Research aims to improve safety at sea


New specialist unit announced

New research, which will result in a better understanding of maritime risks, will result from a major programme of support for research at Cardiff University, Wales, UK by Lloyd's Register.

As part of its programme of support for education, training and research, Lloyd's Register has agreed to provide funding of 500,000 over five years to establish a special research unit within the Seafarers' International Research Centre at the University.

The research unit will be led by Dr Helen Sampson, Director of the Seafarers' International Research Centre. It will draw on expertise within the centre and will be supported by the Research and Development Department of Lloyd's Register. Its focus will be on the 'human element' of seafaring, with a view to informing policy makers and ultimately preventing accidents and saving lives.

"I am delighted that Lloyd's Register will be funding the establishment of this Research Unit at Cardiff," said David Moorhouse, Chairman of Lloyd's Register. "Helen Sampson and her team have a well established reputation in a number of fields relating to the human element issues encountered in ship operation and I believe that the Lloyd's Register Research Unit will develop a strong, internationally recognised programme of research activity which will benefit Lloyd's Register and, more importantly, the wider maritime community.

"This funding of a research programme in the human element furthers our commitment to the industry where Lloyd's Register is also funding a three year human element awareness initiative through the Nautical Institute, which is based on Alert!, a quarterly bulletin, raising human element issues, aimed at maritime professionals in probably the largest circulation ever attempted in the industry."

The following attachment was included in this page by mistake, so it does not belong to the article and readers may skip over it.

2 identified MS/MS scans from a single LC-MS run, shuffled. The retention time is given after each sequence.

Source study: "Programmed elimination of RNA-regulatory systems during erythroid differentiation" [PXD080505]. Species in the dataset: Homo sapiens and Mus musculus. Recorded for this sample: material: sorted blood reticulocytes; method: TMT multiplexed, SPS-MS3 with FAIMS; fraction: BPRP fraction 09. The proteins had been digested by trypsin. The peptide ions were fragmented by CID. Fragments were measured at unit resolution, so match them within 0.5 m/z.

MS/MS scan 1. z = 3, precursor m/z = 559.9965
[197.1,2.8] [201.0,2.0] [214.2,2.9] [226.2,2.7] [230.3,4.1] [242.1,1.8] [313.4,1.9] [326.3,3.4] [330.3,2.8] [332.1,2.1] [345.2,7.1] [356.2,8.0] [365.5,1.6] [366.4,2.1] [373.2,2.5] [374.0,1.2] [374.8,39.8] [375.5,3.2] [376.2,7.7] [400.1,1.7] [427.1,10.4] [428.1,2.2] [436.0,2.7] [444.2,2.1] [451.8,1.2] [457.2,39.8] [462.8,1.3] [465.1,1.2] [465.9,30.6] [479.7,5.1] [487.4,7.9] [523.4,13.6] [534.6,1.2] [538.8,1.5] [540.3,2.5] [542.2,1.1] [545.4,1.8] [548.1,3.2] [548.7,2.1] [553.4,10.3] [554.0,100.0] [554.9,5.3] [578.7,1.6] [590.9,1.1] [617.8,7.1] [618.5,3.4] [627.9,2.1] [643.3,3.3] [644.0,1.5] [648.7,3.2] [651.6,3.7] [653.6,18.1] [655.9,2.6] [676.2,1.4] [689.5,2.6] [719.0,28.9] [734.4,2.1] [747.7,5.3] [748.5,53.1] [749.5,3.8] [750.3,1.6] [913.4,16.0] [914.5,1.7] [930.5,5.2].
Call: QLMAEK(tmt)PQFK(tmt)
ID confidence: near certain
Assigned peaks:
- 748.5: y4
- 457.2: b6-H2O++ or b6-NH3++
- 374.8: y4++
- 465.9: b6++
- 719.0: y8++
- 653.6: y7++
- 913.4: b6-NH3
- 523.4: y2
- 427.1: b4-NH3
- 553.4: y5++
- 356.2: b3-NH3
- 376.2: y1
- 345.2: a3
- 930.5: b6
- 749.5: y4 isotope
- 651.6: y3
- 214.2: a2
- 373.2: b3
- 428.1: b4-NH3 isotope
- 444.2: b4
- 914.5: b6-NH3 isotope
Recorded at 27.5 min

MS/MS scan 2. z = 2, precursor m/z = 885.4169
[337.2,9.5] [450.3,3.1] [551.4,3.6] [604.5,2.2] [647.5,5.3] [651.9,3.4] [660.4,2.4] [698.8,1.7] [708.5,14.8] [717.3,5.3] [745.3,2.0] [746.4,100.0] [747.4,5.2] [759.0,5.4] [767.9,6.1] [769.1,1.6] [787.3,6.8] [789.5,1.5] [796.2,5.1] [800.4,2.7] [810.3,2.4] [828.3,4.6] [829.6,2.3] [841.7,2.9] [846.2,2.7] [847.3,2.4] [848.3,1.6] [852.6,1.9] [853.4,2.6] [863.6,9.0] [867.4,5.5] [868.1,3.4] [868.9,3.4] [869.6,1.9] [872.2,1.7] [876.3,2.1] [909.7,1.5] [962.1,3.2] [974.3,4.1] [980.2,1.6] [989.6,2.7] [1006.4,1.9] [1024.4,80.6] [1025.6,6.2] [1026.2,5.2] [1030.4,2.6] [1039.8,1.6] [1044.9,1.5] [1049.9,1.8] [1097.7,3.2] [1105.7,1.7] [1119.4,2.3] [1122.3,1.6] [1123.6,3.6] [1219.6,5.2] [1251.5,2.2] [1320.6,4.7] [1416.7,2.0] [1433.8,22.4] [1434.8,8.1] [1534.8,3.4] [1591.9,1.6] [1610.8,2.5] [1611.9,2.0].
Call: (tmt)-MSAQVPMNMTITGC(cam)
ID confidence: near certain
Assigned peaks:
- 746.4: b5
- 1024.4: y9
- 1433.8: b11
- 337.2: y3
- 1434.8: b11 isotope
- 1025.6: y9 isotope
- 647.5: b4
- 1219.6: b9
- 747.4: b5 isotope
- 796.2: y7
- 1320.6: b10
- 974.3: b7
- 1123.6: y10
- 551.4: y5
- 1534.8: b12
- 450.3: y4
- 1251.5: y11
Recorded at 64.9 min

The Seafarers International Research Centre was established in 1995 and is based in the Cardiff School of Social Sciences. In recent years it has attracted commissioned work from bodies such as the International Maritime Organisation (IMO), International Labour Organisation (ILO) and Maritime and Coastguard Agency (MCA) relating generally to issues of seafarer welfare, health and safety.

"This is the first time the Centre has embraced an externally funded Unit devoted to the interface between ships as technical systems and humans as fallible beings," said Dr Sampson.

"I am delighted that Lloyd's Register has agreed to support this Unit. It will allow us to undertake research that will inform those seeking to contribute to debates on safety and specifically on issues relating to the so called 'human element'. This is an area in which much work needs to be done and we look forward to playing our part in stimulating debate and policy development with the ultimate ambition of helping to reduce accidents and incidents at sea."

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Last reviewed: By John M. Grohol, Psy.D. on 21 Feb 2009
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